Select Page

Come, Follow Me — New Testament Study and Teaching Helps
Lesson 21, May 15 — 21
Matthew 21–23; Mark 11; Luke 19-20; John 12
“Behold, Thy King Cometh”

Luke 19:1-11 Conversion of Zacchaeus, the Chief Publican

This week’s chapters contain many movements and teachings of our Savior, and take us into the beginning of the last week of His life. His travels (from Luke 19:1 to John 12:43) take Him from Jericho to Jerusalem, then back and forth between Jerusalem and nearby Bethany, including significant occurrences on the Mount of Olives and in the temple precincts. There is much to study and much to ponder.

In Jericho, Jesus encounters Zacchaeus:

  • Luke 19:1-4 What do you learn from these verses about Zacchaeus?
  • Verses 5-6 What did Jesus do and say? How did Zacchaeus respond? The gospel net is wide enough to bring in someone that everyone else hates!
  • What were Zacchaeus’s highest priorities before Jesus came into his life? What were they after His encounter with the Savior? How does your use of time each day show your priorities in life?
  • Verses 7-10 Contrast the people in verse 7 to Zacchaeus in verse 8. What matters most to God? Let us help Him in His work to “seek and to save that which [is] lost” (verse 10).

Next, after teaching a parable (verses 11-27), Luke tells us that Jesus continued His way to Jerusalem (verse 28). Then John 11:55-57 tells us that in anticipation of the Passover feast, many were gathering to Jerusalem and spoke among themselves regarding Jesus, and whether He would come, knowing that the chief priests and Pharisees “had given a commandment, that, if any man knew where he were, he should shew it, that they might take him.” But Jesus continued toward Jerusalem.

John 12:1-11 Mary Anoints Jesus (see also Matthew 26:6-13; Mark 14:3-9)

“Six days before the passover” (verse 1; corresponding to our Saturday), Jesus entered Bethany (next to Jerusalem) and visited with Martha, Mary, and Lazarus (verses 1-2; the Matthew and Mark versions say this visit took place at the home of Simon the leper):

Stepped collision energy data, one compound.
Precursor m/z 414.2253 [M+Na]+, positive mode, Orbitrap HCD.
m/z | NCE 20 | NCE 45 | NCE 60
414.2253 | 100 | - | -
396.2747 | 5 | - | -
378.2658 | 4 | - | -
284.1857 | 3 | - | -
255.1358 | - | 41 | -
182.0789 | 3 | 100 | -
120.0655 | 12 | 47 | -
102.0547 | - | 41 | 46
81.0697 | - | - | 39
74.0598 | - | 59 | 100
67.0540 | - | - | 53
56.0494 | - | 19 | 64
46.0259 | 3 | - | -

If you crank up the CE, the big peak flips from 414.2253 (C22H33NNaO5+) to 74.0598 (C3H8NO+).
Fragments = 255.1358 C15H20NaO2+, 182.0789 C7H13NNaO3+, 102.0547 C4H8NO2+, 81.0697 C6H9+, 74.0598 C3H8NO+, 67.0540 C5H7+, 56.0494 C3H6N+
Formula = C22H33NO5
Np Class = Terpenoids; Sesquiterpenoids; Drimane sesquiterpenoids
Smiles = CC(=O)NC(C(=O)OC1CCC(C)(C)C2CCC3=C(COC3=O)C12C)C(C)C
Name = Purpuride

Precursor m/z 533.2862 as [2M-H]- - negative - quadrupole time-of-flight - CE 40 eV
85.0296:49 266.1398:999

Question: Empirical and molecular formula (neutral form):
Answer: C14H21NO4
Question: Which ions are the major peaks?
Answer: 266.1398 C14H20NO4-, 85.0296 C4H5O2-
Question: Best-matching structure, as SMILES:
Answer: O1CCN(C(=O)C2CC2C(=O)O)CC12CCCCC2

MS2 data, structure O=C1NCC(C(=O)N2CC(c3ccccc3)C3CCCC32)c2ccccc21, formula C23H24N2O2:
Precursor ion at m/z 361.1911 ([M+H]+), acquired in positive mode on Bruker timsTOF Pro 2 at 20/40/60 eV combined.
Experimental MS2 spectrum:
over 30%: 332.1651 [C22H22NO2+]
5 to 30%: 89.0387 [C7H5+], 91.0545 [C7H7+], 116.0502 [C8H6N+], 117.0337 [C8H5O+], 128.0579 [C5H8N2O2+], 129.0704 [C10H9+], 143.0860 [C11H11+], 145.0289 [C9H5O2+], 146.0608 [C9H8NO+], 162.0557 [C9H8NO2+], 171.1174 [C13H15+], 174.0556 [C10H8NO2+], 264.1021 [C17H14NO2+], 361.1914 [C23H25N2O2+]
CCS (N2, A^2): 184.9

• Read the events that follow, in verses 3-8. What specific gospel teachings of Jesus can you derive from this story?
  • Read also verses 9-11, which tell us more of the unfolding of events during the week preceding Jesus’s atonement.
  • Note that the raising of Lazarus from the dead had led to three different reactions in people’s lives—some were led to believe in Christ; some were merely curious about Christ; and some were angry and more determined to destroy Him (see also Helaman 9:39-41; Helaman 16:1-3, 6).

Luke 19:29-45 Jesus Enters Jerusalem (see also Matthew 21:1-16; Mark 11:1-11, 15-18; John 12:12-19)

This event is referred to as the “triumphal entry” of Jesus Christ into Jerusalem. The day corresponds to our Sunday, being five days before the Savior’s death:

  • Read Luke 19:29-34, which demonstrates (again) Jesus’s foreknowledge and omniscience.
  • Read Luke 19:35-38; Matthew 21:8-11; and John 12:19, noting the multitude’s expressions toward Jesus. (One may wonder, where are all these worshipers five days later, when the multitudes clamored for Jesus to be crucified?)
  • Note that Matthew and John both pointed out that this great event was fulfillment of the prophecy in Zechariah 9:9; see Matthew 21:4-5; John 12:14-15.
  • Read Luke 19:39-40. What did some of the Pharisees say to Jesus? How did He reply? Even the stones in the walls of Jerusalem would cry out in praise of the Great King and Creator!
  • Read Jesus’s lament and prophecies about Jerusalem and its temple, in Luke 19:41-44 (these prophecies were fulfilled in the Roman invasion and destruction of Jerusalem in 67/70 AD).